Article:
Assistant Curator Tom updates us on a recent visit from a Tibetan group to the Horniman.
Two weeks ago Tibetans of mixed parentage came from all over the world to attend a unique gathering in London. One of the core ideas behind the gathering was put to Tibetans of mixed parentage in touch with each other and the Tibetan diaspora as a whole.
Dechen Pemba, who worked with us on our Tibet Food Workshop brought the group to the Horniman.
Alongside permanent displays of Tibetan material in the Music and Centenary Galleries we are currently showing a temporary exhibition of Tibetan Buddhist clay figures, so there was quite a lot to look at and discuss.
It was very interesting to browse our Tibetan exhibits with the group and it made me think about who we display our objects for. With the exception of Dechen, all the visitors were at most half Tibetan. Some had experience of the objects on display, whilst others had not. Some were very involved with Tibetan culture whilst others were not so much so. For all of the group however, the Tibetan objects on display had a particular significance, which was not something shared by other museum visitors.
The information which I could provide about the objects was mainly about the people who had collected them, and didn’t seem particularly relevant to the stories and experiences of the group.
In fact the most interesting thing about the visit was the backgrounds of the different members of the group and the similarities and differences of their experiences growing up mixed Tibetan in differing parts of the world. One member from Arizona told me about how back at home he had a Navajo friend who would turn up to Tibetan meetings and everyone would be none the wiser, mistaking him for Tibetan. He also drew comparisons between the use of silver and turquoise by Navajos and Tibetans. I was very pleased to tell him that the Horniman has played host to both the creation of a sand mandala by monks from Tserkamo Monastery in Ladakh and a sandpainting by Navajo medicine man Fred Stevens Klah.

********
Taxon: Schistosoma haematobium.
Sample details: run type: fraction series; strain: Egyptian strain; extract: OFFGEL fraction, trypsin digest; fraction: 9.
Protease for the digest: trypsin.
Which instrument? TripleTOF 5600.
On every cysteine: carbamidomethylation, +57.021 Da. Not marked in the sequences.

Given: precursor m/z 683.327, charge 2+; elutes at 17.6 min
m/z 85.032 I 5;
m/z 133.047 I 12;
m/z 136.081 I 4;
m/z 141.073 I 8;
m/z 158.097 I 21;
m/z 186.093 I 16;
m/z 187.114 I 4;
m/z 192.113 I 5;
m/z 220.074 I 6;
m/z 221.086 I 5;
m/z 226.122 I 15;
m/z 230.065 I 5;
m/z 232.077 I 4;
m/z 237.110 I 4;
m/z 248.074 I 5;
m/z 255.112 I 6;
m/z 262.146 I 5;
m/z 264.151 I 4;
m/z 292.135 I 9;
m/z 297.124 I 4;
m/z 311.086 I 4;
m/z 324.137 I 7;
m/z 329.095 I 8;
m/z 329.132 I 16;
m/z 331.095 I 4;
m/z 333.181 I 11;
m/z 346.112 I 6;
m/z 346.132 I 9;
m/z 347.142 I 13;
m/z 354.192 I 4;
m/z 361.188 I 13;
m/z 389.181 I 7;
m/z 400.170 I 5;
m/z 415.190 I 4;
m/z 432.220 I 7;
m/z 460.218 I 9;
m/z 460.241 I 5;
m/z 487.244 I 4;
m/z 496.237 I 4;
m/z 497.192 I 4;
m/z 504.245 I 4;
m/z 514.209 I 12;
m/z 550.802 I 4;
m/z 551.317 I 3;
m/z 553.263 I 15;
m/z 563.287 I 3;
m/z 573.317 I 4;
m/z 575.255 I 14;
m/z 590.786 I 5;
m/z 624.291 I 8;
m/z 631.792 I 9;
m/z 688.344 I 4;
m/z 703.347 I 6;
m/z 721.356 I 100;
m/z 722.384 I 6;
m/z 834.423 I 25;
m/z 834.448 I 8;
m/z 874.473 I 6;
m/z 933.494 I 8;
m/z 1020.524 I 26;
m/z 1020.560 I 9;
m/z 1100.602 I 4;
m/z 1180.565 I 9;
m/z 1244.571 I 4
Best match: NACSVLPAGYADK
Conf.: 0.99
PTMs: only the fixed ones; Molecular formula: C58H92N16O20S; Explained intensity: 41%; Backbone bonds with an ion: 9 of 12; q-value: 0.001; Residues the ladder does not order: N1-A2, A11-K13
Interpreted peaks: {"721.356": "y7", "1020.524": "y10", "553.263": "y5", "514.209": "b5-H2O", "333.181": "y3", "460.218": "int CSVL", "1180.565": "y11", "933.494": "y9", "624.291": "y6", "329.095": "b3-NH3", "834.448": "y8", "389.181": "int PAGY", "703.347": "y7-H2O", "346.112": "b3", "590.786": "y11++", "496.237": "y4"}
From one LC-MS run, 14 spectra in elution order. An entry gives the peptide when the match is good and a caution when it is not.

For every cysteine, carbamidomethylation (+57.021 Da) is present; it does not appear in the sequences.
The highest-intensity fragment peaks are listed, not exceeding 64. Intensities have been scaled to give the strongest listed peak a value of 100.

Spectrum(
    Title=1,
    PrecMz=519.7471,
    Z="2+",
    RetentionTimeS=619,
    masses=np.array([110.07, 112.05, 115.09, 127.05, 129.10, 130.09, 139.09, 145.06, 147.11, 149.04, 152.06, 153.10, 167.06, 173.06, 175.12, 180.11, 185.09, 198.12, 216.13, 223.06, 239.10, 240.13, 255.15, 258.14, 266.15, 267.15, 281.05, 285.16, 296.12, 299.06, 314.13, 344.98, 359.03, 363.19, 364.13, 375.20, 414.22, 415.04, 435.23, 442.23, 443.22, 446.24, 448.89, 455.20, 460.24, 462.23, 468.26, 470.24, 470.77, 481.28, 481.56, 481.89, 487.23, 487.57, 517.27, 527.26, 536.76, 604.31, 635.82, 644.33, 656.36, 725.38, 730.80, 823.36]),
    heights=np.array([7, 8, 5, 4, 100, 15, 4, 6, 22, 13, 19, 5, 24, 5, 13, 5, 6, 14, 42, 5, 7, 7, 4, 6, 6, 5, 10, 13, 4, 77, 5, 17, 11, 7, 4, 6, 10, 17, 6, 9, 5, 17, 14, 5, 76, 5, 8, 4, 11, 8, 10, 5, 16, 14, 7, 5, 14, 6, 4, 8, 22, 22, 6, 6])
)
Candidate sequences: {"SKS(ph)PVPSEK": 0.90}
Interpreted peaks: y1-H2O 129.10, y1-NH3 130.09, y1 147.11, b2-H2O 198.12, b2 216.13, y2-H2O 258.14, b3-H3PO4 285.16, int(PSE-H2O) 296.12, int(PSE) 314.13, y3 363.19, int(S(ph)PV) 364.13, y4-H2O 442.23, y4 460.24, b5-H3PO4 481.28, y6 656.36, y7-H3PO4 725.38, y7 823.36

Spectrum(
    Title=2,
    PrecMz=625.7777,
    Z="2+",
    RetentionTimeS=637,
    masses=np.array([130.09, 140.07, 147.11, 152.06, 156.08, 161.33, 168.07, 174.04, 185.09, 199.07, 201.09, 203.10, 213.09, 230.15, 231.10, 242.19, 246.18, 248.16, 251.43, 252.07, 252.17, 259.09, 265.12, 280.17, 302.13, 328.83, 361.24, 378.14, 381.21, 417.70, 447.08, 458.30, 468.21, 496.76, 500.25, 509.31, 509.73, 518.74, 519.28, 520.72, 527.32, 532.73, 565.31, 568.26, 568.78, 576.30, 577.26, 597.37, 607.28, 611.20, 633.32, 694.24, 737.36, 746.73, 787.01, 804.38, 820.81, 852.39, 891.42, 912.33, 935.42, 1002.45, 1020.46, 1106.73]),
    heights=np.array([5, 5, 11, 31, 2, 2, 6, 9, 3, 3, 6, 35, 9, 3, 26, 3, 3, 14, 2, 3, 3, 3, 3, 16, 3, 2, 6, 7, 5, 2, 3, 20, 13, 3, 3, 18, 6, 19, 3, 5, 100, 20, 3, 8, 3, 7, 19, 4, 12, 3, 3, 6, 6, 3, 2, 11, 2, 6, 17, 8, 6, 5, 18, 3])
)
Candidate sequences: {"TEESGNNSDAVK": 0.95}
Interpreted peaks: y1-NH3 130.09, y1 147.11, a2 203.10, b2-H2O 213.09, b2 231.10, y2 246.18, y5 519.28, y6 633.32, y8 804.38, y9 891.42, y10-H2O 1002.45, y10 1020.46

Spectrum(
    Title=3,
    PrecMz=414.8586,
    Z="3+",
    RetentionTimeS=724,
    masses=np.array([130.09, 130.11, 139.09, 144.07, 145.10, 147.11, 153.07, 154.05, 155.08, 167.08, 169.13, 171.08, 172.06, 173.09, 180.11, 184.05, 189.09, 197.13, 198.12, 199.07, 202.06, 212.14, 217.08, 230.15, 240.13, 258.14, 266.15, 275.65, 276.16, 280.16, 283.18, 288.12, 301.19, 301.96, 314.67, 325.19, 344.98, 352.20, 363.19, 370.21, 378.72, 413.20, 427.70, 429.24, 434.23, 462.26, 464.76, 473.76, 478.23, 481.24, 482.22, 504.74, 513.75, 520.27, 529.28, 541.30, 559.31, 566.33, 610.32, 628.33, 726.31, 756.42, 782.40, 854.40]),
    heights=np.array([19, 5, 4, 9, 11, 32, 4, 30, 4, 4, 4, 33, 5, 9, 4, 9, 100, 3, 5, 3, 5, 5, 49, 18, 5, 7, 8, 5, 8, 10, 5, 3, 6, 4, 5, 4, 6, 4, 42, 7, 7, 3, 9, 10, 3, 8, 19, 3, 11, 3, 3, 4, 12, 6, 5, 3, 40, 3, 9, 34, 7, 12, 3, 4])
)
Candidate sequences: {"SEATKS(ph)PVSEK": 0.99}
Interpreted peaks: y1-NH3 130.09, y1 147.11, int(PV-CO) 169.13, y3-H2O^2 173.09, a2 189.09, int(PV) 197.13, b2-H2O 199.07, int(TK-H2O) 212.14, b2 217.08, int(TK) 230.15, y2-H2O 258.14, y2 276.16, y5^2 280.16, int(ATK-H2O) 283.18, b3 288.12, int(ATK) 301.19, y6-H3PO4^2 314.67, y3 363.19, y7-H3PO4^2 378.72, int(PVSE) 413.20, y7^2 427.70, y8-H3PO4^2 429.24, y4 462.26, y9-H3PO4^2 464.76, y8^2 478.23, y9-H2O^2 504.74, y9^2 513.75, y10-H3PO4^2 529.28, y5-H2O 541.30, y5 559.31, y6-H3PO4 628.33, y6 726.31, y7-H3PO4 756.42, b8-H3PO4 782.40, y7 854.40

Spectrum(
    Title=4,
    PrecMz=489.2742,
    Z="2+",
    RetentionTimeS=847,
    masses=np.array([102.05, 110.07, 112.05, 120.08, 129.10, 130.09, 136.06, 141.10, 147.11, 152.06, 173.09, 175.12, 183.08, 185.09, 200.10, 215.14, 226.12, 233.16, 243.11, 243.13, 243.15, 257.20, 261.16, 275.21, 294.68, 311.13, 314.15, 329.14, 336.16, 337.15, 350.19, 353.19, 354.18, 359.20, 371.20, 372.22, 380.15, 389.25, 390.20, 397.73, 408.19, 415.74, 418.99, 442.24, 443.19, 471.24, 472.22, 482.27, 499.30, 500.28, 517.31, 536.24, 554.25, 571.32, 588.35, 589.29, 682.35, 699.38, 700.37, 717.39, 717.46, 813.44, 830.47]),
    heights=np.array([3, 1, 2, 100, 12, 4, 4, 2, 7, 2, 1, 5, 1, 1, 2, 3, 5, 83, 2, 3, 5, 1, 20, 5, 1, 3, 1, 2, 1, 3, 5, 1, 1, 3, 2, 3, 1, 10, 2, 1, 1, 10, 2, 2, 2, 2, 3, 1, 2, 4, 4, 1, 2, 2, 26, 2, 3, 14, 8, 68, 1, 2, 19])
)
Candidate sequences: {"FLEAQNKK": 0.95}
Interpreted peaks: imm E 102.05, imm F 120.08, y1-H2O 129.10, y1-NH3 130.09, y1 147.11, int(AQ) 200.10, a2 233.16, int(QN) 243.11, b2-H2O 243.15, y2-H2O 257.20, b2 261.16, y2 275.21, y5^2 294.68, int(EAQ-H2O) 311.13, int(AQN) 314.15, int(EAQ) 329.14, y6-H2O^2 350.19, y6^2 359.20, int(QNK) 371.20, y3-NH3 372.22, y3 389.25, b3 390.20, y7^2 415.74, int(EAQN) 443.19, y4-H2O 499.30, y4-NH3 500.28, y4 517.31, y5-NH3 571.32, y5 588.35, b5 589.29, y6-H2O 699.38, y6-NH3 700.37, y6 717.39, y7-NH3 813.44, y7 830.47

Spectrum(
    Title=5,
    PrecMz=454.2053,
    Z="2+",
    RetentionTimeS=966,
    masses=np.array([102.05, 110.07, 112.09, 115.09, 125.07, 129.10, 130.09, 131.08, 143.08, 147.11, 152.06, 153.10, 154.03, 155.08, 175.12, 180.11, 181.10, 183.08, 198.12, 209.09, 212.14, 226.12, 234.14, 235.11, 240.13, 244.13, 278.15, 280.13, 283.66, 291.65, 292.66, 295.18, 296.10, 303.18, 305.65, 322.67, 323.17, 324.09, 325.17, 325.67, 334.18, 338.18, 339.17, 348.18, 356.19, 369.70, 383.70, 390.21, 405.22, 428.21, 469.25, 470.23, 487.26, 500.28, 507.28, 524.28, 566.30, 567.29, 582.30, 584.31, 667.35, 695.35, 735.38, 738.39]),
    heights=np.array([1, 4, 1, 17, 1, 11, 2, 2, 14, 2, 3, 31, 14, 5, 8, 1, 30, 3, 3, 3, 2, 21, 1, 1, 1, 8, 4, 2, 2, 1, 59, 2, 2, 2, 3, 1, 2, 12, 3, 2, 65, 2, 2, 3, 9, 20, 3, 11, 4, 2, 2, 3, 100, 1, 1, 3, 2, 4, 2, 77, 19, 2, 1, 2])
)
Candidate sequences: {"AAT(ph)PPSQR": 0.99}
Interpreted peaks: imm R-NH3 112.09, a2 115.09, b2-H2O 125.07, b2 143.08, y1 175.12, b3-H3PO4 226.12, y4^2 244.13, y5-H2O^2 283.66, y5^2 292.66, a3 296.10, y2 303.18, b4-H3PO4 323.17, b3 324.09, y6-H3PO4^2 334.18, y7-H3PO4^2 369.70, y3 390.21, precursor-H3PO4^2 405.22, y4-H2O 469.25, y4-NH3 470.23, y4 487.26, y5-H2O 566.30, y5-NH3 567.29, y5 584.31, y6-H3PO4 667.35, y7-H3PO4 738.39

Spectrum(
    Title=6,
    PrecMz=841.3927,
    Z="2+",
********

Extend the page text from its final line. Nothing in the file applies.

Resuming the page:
Another member of the group - who couldn’t be present at the Horniman - was descended from Rinchen Lhamo, a Tibetan woman who had married diplomat Louis Magrath King, probably the first Tibetan-British marriage.
In 1925 they moved to England and Rinchen Lhamo wrote We Tibetans (Seeley Service, 1926), one of the first books written by a Tibetan about Tibetan culture to be published in English. Sadly, in 1929 Richen Lamo succumbed to tuberculosis and died at the age of 29. She is buried in Hildenborough churchyard, alongside her husband.
It was fantastic to welcome the group to the Horniman and gather their perspectives on our Tibetan collections. You can find out more about our work with London's Tibetan Community in the video below.